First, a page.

some people said, Yeah, I want to try it. That,
more than anything else, drove the program. They volunteered
for this program. They wanted it, instead of being told
that they had to take it; thats always what they were
told in jail: You have to do this to get parole, you
have to do that. So we thought, why not offer it?
We found that asking people to volunteer for this program
worked far better.
DR. ANNE PIEHL:
I would like to add one thing about it being voluntary,
which is that there is no end date. Its endogenous
when people get off their rules. Their goal is stability,
and when they feel stability is achieved with a client,
their case is closed. The parole department or some other
entity might not provide the same kind of flexibility that
MR. HOWARD HUSOCK:
Amy, what do you think is the key turning point? Is it getting
the job? Is it keeping the job for six months? When do you
have some signal that these individuals might not be going
back to prison?
MS. AMY KROLL:
They themselves are our signal. They tell us, depending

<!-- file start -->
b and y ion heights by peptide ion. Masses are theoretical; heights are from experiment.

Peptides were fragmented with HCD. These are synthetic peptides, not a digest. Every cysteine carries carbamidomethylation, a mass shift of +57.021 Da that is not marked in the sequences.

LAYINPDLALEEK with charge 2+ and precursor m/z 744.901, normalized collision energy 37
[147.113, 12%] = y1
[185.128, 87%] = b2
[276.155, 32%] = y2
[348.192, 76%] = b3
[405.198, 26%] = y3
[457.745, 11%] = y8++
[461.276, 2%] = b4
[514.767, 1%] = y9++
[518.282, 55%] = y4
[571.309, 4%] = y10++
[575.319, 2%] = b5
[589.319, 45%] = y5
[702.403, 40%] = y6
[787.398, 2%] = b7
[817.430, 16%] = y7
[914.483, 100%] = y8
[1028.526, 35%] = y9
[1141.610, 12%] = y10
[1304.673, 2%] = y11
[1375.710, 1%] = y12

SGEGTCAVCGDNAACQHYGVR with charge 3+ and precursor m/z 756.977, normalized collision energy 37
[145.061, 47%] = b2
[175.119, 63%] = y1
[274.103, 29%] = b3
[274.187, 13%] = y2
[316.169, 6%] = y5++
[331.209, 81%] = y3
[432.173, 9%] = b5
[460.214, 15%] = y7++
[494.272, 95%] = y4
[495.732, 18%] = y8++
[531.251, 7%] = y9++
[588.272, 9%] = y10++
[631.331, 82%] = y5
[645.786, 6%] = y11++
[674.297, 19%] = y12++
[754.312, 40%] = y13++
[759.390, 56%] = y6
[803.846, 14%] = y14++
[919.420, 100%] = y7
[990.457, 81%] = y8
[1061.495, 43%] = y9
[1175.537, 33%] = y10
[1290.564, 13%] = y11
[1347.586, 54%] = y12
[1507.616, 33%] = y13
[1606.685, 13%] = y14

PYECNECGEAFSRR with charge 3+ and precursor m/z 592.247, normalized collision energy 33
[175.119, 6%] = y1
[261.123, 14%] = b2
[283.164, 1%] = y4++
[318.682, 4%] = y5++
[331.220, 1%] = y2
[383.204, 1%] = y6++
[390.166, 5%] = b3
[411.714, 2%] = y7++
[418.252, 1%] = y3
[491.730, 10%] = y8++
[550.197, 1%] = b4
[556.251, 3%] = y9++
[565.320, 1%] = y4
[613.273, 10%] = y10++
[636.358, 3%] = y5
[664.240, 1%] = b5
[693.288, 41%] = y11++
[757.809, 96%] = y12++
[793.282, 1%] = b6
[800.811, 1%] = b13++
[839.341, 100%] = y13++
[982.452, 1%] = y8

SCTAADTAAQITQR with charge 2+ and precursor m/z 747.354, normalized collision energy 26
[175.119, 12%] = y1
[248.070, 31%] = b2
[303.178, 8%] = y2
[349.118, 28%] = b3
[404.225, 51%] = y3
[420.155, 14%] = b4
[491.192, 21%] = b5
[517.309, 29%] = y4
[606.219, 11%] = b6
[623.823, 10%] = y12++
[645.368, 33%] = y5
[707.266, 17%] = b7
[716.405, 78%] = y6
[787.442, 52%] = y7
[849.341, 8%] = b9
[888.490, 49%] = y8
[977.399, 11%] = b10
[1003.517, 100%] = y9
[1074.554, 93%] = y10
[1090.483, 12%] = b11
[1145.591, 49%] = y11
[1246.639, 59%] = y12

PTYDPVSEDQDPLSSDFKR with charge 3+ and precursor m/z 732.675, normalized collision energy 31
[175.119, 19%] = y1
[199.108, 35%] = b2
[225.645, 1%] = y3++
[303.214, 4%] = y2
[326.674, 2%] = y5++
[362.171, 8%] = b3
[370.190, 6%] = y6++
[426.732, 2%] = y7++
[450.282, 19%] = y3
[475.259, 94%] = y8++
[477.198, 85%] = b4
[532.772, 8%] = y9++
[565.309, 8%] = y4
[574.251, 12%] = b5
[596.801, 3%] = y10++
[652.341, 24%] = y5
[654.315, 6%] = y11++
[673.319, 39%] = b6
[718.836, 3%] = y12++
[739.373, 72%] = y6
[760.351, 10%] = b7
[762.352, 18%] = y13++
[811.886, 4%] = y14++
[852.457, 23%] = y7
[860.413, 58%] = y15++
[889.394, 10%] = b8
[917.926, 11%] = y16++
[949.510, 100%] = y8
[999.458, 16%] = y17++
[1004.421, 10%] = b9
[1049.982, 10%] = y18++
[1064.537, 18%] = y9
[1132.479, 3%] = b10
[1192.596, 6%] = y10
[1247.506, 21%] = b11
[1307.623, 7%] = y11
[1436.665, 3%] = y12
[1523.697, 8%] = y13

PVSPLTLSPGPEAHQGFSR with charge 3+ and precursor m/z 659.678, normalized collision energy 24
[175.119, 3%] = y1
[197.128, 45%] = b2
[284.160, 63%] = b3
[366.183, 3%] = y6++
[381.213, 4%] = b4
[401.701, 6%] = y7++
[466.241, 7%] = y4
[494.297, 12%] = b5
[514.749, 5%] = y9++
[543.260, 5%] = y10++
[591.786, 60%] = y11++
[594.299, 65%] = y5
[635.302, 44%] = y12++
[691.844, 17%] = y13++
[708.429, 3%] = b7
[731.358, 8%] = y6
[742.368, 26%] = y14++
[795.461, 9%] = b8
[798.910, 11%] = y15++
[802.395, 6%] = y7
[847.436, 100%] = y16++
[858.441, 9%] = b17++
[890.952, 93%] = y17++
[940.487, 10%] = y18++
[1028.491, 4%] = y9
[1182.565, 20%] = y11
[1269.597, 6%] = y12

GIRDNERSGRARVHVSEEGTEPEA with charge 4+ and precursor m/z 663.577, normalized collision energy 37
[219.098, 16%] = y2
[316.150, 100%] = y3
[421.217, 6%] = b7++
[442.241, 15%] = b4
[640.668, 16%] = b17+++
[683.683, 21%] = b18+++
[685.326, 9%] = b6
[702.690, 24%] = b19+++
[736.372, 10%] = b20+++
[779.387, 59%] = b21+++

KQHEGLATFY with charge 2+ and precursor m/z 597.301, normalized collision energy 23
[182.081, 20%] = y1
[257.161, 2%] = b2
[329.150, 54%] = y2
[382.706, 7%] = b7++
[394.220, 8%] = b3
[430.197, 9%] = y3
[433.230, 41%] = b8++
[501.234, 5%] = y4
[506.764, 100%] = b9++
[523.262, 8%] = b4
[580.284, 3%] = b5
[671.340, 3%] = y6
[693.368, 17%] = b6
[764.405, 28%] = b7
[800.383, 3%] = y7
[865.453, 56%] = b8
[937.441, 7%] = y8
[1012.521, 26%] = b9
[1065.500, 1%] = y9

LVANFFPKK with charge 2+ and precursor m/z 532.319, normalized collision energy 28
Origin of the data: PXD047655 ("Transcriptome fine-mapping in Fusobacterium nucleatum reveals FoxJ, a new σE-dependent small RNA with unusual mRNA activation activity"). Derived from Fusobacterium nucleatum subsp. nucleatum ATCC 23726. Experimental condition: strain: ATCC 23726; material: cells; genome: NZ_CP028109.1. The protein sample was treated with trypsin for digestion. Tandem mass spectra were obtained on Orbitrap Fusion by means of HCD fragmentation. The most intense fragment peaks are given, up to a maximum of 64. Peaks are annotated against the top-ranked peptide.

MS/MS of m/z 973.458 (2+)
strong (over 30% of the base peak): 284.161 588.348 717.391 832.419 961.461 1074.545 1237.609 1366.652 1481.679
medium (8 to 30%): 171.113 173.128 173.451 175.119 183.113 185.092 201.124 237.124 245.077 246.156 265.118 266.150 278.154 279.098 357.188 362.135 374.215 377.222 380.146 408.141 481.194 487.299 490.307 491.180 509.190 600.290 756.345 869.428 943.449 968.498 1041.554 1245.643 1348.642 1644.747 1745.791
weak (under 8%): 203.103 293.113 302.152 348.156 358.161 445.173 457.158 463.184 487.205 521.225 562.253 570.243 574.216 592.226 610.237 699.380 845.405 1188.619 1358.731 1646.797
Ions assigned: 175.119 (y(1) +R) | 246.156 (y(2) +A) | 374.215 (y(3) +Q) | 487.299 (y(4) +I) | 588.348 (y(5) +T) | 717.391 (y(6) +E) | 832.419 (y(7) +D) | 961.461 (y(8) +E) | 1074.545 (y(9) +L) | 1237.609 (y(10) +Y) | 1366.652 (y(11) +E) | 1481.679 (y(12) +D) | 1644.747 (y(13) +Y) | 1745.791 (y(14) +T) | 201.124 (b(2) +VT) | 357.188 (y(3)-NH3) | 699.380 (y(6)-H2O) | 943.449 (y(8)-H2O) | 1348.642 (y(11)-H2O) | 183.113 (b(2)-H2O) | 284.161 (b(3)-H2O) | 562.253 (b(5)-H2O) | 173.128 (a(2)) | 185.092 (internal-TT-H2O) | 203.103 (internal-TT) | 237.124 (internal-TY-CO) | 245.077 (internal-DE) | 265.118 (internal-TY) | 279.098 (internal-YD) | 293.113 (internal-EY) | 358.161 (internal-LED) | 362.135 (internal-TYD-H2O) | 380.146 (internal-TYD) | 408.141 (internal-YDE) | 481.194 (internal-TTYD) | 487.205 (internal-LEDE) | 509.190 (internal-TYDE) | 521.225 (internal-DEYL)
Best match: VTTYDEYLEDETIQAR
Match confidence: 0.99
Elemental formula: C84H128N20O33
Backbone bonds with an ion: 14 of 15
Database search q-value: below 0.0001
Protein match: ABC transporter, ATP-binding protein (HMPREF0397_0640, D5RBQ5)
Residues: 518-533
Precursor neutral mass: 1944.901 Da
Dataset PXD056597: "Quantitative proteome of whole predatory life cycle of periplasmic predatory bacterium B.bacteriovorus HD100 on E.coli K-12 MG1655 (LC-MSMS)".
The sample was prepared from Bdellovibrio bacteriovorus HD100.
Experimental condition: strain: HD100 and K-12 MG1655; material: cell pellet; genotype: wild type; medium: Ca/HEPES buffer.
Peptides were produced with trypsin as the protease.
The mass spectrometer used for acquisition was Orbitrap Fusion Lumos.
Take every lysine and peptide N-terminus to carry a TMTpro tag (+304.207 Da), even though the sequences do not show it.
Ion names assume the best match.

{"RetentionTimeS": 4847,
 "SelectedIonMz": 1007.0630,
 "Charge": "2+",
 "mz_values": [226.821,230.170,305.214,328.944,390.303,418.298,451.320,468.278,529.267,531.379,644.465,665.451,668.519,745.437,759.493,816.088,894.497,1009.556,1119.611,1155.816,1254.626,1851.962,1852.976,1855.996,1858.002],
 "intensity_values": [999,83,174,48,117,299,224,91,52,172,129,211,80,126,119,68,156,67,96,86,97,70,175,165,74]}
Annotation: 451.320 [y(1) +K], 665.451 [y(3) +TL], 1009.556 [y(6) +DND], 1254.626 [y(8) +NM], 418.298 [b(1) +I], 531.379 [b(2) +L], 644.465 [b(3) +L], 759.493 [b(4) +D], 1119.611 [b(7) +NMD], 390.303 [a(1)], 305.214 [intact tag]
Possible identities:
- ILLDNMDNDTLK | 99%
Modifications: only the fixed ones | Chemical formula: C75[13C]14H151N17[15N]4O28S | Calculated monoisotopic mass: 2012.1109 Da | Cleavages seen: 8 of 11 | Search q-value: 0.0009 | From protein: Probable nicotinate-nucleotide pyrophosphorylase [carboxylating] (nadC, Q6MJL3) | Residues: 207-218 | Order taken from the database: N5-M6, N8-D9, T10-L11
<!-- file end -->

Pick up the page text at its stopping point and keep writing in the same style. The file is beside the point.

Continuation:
on how theyre living their life, what choices theyre
making. We know if they are making good choices. If they
start to make bad choices, we need to say to them, Was
that a good choice? Thats going to lead you one step
closer to going back, and I thought that was not what you
wanted to do. So if you think about the choice you made
before, how could you make it different? Many times,
its their choices that are showing us that theyre
MR. HOWARD HUSOCK:
What types of bad choices are they being tempted by?
MS. AMY KROLL:
Unfortunately, many times, its family and friends.
Its people, places, and things; 80 percent or more
of them have drug and alcohol problems. Many times, we see
that they start to make bad choices, going back to people
they use crack with and other things. We can see by their
behavior that they are starting to slide back again. We
then take them out someplace for coffee and say, Stop
for a second. Take a look at what youre doing. I know
youre in a hurry to get this or that, but youre
making some bad choices.
When I told my boss that I wanted to do this, she asked
me why. I said, Because these people are coming back
to our neighborhoods no matter what. Theyre going
to live beside you, me, and everybody else. One way or another,
theyre coming back, so we can either help them or
not help them, but if we tell them what to do, were
going to force a round pole into a square peg again.
The greatest compliment that clients have given us is that
we treated them like our neighbor. Its sitting down